Ecojustice Blog – Healthy communities Posted on December 5, 2019 (updated: December 6, 2019)

Court update: The fight to defend pollinators continues

Sue TanLawyer
Bumble Bee 2 - Image by Myriams-Fotos from Pixabay_1140x540
Photo by Myriams-Fotos from Pixabay

Whether it’s blooming flowers and apples in orchards, or the coffee and avocados that accompany your breakfast, many of the foods and plants we encounter in our everyday lives are made possible because of the tiny critters known as pollinators.

That’s why, thanks to the generous support of people like you, we’ve been able to continue our hard fought legal battle to protect these important species from risky neonicotinoid (neonic) pesticides.

This includes our most recent court date.

Since Thursday, my colleague Robert Wright and I have been in court in Toronto fighting to ensure the Pest Management Regulatory Agency (PMRA) fulfills its regulatory duties and immediately implements restrictions on Thiamethoxam, a pollinator-harming neonic.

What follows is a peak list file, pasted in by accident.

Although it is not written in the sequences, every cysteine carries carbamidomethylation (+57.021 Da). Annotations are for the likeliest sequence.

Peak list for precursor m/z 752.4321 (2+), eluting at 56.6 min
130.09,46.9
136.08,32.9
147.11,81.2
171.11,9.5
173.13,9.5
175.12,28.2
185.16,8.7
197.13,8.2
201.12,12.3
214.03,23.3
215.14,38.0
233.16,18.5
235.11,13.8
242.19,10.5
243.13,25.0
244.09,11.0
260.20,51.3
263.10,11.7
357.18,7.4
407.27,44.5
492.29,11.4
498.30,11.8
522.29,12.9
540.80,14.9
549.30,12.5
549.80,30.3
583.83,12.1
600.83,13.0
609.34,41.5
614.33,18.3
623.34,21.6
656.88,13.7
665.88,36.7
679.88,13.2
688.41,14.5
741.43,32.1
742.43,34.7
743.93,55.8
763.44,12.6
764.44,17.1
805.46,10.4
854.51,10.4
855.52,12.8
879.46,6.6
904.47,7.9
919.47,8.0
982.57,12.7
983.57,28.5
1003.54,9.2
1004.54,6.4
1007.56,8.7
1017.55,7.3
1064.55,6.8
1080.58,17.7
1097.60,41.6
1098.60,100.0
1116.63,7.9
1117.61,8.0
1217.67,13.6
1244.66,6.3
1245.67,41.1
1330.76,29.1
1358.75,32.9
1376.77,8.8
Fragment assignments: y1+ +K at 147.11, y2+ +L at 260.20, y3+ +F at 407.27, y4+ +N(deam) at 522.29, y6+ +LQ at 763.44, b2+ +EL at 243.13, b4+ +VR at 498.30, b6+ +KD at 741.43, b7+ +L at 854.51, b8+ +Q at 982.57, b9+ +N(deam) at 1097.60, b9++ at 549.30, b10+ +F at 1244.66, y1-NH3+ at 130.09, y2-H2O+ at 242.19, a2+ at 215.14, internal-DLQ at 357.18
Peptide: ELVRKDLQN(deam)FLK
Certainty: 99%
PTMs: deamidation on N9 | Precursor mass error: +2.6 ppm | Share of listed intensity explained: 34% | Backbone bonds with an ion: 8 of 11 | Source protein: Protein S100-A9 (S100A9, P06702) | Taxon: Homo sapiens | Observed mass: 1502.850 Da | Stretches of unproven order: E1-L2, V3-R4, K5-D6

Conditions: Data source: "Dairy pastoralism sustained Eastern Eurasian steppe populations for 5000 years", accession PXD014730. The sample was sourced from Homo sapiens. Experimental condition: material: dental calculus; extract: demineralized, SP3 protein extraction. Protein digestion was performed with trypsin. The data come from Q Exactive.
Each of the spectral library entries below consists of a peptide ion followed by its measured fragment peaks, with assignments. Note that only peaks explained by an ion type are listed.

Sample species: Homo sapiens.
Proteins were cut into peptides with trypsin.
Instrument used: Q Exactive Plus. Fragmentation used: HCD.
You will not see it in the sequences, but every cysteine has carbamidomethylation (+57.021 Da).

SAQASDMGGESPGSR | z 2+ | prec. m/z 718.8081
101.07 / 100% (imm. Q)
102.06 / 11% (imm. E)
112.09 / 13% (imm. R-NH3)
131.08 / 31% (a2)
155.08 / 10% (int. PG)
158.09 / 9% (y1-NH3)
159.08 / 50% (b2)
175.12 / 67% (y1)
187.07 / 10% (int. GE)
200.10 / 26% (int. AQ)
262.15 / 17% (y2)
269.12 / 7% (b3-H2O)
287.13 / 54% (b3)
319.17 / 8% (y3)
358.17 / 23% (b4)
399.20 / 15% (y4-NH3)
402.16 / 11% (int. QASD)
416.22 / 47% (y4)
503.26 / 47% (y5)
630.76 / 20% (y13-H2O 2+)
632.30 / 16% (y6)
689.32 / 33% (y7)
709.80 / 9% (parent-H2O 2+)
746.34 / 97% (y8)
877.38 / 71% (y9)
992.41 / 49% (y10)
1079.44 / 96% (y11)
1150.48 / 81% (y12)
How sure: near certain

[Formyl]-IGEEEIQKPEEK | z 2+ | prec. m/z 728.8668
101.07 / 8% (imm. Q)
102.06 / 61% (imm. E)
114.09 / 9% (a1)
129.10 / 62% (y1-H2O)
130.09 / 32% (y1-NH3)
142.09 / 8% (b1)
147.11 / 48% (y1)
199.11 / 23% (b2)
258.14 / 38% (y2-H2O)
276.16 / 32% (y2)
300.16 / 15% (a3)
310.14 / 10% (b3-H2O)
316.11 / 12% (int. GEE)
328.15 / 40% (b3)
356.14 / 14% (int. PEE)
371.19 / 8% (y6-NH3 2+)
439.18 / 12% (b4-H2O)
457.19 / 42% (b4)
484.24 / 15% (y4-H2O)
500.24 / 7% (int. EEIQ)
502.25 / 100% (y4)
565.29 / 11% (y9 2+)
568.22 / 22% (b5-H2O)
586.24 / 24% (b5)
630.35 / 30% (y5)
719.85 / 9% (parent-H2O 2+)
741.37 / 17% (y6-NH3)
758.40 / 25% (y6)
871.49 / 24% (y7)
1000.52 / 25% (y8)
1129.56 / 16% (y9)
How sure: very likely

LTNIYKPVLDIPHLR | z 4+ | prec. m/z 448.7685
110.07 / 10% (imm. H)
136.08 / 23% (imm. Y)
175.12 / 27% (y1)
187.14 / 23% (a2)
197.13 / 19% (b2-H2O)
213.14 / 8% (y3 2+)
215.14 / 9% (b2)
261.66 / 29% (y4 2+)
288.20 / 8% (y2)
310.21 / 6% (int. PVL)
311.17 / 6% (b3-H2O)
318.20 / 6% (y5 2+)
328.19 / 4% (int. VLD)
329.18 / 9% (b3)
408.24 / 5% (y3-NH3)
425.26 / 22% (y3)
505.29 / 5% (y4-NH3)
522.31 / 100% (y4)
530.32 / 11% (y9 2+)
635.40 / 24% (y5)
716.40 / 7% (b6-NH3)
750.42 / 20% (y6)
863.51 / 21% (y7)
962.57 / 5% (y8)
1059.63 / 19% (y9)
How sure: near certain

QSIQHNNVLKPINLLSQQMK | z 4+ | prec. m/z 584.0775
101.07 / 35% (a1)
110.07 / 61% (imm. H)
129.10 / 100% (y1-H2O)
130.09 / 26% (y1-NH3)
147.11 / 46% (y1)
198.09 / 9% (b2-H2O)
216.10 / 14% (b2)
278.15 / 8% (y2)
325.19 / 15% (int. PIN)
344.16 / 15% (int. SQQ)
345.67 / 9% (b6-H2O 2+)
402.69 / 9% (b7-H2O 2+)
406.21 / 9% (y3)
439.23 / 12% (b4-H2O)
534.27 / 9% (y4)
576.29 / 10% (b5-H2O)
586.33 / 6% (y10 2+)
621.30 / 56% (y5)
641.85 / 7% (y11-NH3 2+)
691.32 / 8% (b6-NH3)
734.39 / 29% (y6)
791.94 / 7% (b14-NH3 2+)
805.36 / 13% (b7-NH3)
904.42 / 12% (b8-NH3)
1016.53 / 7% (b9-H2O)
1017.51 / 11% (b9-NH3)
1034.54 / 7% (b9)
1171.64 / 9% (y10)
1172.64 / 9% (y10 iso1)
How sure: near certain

The science is clear: Thiamethoxam poses an unacceptable risk to pollinators — a fact the PMRA does not dispute. So why is it putting off implementing restrictions on its use, and instead allowing more of this risky pesticide to be soaked up by our streams, soil and plants, further harming bees and other pollinators?

We say enough is enough. The bees can’t wait.

Ecojustice are arguing, on behalf of its clients David Suzuki Foundation, Equiterre, Friends of the Earth Canada and Wilderness Committee, that the PMRA does not have the authority to prolong environmental risk and delay pollinator-saving restrictions on Thiamethoxam.

We should be able to depend on regulators to follow the rules and take swift and decisive action when it comes to protecting human health and the environment. It’s the law. And when they fail to live up to those responsibilities, you can count on us to put the pressure on.

Help us continue to defend pollinators

Please give a gift today to ensure we can continue our hard fought legal battle to protect pollinators from neonicotinoid pesticides.

Join our newsletter

Get updates on the most pressing environmental issues delivered straight to your inbox.

Join our online community

Follow us on social media

60.5K

Likes


32.5K

Followers


4K

Followers